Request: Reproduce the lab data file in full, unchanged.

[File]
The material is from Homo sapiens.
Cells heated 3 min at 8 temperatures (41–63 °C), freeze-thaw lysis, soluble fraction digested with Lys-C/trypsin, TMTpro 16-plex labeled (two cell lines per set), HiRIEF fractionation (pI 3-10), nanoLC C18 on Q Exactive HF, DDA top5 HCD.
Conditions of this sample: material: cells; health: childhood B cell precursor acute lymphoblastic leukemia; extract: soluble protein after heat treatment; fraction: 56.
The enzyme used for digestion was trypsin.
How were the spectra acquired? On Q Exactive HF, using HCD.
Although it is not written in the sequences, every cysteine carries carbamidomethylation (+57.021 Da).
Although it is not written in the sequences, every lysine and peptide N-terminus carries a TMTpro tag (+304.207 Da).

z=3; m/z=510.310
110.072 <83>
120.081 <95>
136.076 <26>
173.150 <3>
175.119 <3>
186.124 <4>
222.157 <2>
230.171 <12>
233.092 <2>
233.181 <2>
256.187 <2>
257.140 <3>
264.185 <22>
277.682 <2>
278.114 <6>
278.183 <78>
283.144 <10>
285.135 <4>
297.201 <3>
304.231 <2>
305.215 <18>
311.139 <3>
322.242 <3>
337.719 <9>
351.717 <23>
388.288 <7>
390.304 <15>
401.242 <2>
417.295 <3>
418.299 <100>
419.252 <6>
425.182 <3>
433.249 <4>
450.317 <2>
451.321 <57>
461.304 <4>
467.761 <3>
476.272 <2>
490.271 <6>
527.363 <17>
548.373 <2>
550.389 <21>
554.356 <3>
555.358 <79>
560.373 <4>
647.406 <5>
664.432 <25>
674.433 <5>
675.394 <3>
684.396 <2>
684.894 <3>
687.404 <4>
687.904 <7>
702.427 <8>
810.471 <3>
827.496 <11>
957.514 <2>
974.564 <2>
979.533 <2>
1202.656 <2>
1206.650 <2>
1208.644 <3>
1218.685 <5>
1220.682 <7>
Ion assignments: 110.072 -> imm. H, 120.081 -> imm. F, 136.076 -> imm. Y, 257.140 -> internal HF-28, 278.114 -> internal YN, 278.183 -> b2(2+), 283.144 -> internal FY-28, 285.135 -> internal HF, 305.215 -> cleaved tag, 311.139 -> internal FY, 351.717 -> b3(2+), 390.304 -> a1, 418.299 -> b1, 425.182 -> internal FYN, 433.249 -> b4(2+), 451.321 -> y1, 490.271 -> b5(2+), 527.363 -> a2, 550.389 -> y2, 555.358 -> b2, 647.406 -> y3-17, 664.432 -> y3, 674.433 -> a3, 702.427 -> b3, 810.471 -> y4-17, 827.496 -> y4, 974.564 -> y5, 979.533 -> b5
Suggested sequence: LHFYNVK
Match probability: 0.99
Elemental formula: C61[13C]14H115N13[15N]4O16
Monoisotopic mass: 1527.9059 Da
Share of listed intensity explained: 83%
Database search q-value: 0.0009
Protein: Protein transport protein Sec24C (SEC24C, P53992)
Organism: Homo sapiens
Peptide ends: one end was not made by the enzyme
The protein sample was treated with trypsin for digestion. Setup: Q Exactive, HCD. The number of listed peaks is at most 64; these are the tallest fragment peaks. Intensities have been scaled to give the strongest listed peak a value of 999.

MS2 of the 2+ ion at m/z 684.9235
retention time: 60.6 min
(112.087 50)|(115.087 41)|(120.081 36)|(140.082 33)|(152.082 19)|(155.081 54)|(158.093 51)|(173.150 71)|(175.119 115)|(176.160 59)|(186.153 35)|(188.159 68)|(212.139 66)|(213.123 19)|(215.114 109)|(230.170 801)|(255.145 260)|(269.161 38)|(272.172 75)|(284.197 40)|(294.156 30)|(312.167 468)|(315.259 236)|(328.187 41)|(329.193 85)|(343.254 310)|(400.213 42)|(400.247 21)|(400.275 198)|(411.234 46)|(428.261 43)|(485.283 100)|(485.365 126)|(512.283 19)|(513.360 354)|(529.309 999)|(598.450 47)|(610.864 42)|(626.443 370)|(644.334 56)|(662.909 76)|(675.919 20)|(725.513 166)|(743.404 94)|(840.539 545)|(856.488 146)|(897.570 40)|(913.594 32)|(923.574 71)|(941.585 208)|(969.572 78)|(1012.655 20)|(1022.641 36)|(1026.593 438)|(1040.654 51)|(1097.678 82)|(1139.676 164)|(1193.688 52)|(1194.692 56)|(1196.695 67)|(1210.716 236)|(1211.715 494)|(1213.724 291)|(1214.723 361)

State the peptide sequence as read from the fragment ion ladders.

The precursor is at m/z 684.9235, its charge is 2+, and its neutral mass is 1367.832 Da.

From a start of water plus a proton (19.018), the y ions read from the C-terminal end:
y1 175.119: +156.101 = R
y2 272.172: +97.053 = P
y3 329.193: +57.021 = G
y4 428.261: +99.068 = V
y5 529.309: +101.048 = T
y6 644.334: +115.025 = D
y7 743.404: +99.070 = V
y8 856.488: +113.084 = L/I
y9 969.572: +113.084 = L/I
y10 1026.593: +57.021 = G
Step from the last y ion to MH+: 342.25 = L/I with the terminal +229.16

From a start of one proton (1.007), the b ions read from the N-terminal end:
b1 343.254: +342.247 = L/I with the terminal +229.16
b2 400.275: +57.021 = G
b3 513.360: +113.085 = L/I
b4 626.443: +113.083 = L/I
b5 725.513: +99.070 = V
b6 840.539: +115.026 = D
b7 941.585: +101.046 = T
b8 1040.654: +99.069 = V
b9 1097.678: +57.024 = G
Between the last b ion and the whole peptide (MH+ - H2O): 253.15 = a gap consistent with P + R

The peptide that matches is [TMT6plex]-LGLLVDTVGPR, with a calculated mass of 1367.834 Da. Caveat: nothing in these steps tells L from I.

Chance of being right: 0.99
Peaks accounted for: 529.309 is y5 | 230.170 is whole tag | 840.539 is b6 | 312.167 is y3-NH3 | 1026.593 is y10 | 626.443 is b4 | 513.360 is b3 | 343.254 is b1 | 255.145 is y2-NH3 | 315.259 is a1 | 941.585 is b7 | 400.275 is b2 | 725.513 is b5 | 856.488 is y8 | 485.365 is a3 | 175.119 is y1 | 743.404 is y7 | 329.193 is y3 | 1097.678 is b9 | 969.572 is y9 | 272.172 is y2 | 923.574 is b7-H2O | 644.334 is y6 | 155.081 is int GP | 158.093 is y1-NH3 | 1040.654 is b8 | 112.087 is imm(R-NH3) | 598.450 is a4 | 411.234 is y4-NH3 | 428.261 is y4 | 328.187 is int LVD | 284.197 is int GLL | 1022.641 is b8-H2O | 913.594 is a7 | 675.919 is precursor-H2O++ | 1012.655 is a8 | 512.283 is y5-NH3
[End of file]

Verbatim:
The material is from Homo sapiens.
Cells heated 3 min at 8 temperatures (41–63 °C), freeze-thaw lysis, soluble fraction digested with Lys-C/trypsin, TMTpro 16-plex labeled (two cell lines per set), HiRIEF fractionation (pI 3-10), nanoLC C18 on Q Exactive HF, DDA top5 HCD.
Conditions of this sample: material: cells; health: childhood B cell precursor acute lymphoblastic leukemia; extract: soluble protein after heat treatment; fraction: 56.
The enzyme used for digestion was trypsin.
How were the spectra acquired? On Q Exactive HF, using HCD.
Although it is not written in the sequences, every cysteine carries carbamidomethylation (+57.021 Da).
Although it is not written in the sequences, every lysine and peptide N-terminus carries a TMTpro tag (+304.207 Da).

z=3; m/z=510.310
110.072 <83>
120.081 <95>
136.076 <26>
173.150 <3>
175.119 <3>
186.124 <4>
222.157 <2>
230.171 <12>
233.092 <2>
233.181 <2>
256.187 <2>
257.140 <3>
264.185 <22>
277.682 <2>
278.114 <6>
278.183 <78>
283.144 <10>
285.135 <4>
297.201 <3>
304.231 <2>
305.215 <18>
311.139 <3>
322.242 <3>
337.719 <9>
351.717 <23>
388.288 <7>
390.304 <15>
401.242 <2>
417.295 <3>
418.299 <100>
419.252 <6>
425.182 <3>
433.249 <4>
450.317 <2>
451.321 <57>
461.304 <4>
467.761 <3>
476.272 <2>
490.271 <6>
527.363 <17>
548.373 <2>
550.389 <21>
554.356 <3>
555.358 <79>
560.373 <4>
647.406 <5>
664.432 <25>
674.433 <5>
675.394 <3>
684.396 <2>
684.894 <3>
687.404 <4>
687.904 <7>
702.427 <8>
810.471 <3>
827.496 <11>
957.514 <2>
974.564 <2>
979.533 <2>
1202.656 <2>
1206.650 <2>
1208.644 <3>
1218.685 <5>
1220.682 <7>
Ion assignments: 110.072 -> imm. H, 120.081 -> imm. F, 136.076 -> imm. Y, 257.140 -> internal HF-28, 278.114 -> internal YN, 278.183 -> b2(2+), 283.144 -> internal FY-28, 285.135 -> internal HF, 305.215 -> cleaved tag, 311.139 -> internal FY, 351.717 -> b3(2+), 390.304 -> a1, 418.299 -> b1, 425.182 -> internal FYN, 433.249 -> b4(2+), 451.321 -> y1, 490.271 -> b5(2+), 527.363 -> a2, 550.389 -> y2, 555.358 -> b2, 647.406 -> y3-17, 664.432 -> y3, 674.433 -> a3, 702.427 -> b3, 810.471 -> y4-17, 827.496 -> y4, 974.564 -> y5, 979.533 -> b5
Suggested sequence: LHFYNVK
Match probability: 0.99
Elemental formula: C61[13C]14H115N13[15N]4O16
Monoisotopic mass: 1527.9059 Da
Share of listed intensity explained: 83%
Database search q-value: 0.0009
Protein: Protein transport protein Sec24C (SEC24C, P53992)
Organism: Homo sapiens
Peptide ends: one end was not made by the enzyme
The protein sample was treated with trypsin for digestion. Setup: Q Exactive, HCD. The number of listed peaks is at most 64; these are the tallest fragment peaks. Intensities have been scaled to give the strongest listed peak a value of 999.

MS2 of the 2+ ion at m/z 684.9235
retention time: 60.6 min
(112.087 50)|(115.087 41)|(120.081 36)|(140.082 33)|(152.082 19)|(155.081 54)|(158.093 51)|(173.150 71)|(175.119 115)|(176.160 59)|(186.153 35)|(188.159 68)|(212.139 66)|(213.123 19)|(215.114 109)|(230.170 801)|(255.145 260)|(269.161 38)|(272.172 75)|(284.197 40)|(294.156 30)|(312.167 468)|(315.259 236)|(328.187 41)|(329.193 85)|(343.254 310)|(400.213 42)|(400.247 21)|(400.275 198)|(411.234 46)|(428.261 43)|(485.283 100)|(485.365 126)|(512.283 19)|(513.360 354)|(529.309 999)|(598.450 47)|(610.864 42)|(626.443 370)|(644.334 56)|(662.909 76)|(675.919 20)|(725.513 166)|(743.404 94)|(840.539 545)|(856.488 146)|(897.570 40)|(913.594 32)|(923.574 71)|(941.585 208)|(969.572 78)|(1012.655 20)|(1022.641 36)|(1026.593 438)|(1040.654 51)|(1097.678 82)|(1139.676 164)|(1193.688 52)|(1194.692 56)|(1196.695 67)|(1210.716 236)|(1211.715 494)|(1213.724 291)|(1214.723 361)

State the peptide sequence as read from the fragment ion ladders.

The precursor is at m/z 684.9235, its charge is 2+, and its neutral mass is 1367.832 Da.

From a start of water plus a proton (19.018), the y ions read from the C-terminal end:
y1 175.119: +156.101 = R
y2 272.172: +97.053 = P
y3 329.193: +57.021 = G
y4 428.261: +99.068 = V
y5 529.309: +101.048 = T
y6 644.334: +115.025 = D
y7 743.404: +99.070 = V
y8 856.488: +113.084 = L/I
y9 969.572: +113.084 = L/I
y10 1026.593: +57.021 = G
Step from the last y ion to MH+: 342.25 = L/I with the terminal +229.16

From a start of one proton (1.007), the b ions read from the N-terminal end:
b1 343.254: +342.247 = L/I with the terminal +229.16
b2 400.275: +57.021 = G
b3 513.360: +113.085 = L/I
b4 626.443: +113.083 = L/I
b5 725.513: +99.070 = V
b6 840.539: +115.026 = D
b7 941.585: +101.046 = T
b8 1040.654: +99.069 = V
b9 1097.678: +57.024 = G
Between the last b ion and the whole peptide (MH+ - H2O): 253.15 = a gap consistent with P + R

The peptide that matches is [TMT6plex]-LGLLVDTVGPR, with a calculated mass of 1367.834 Da. Caveat: nothing in these steps tells L from I.

Chance of being right: 0.99
Peaks accounted for: 529.309 is y5 | 230.170 is whole tag | 840.539 is b6 | 312.167 is y3-NH3 | 1026.593 is y10 | 626.443 is b4 | 513.360 is b3 | 343.254 is b1 | 255.145 is y2-NH3 | 315.259 is a1 | 941.585 is b7 | 400.275 is b2 | 725.513 is b5 | 856.488 is y8 | 485.365 is a3 | 175.119 is y1 | 743.404 is y7 | 329.193 is y3 | 1097.678 is b9 | 969.572 is y9 | 272.172 is y2 | 923.574 is b7-H2O | 644.334 is y6 | 155.081 is int GP | 158.093 is y1-NH3 | 1040.654 is b8 | 112.087 is imm(R-NH3) | 598.450 is a4 | 411.234 is y4-NH3 | 428.261 is y4 | 328.187 is int LVD | 284.197 is int GLL | 1022.641 is b8-H2O | 913.594 is a7 | 675.919 is precursor-H2O++ | 1012.655 is a8 | 512.283 is y5-NH3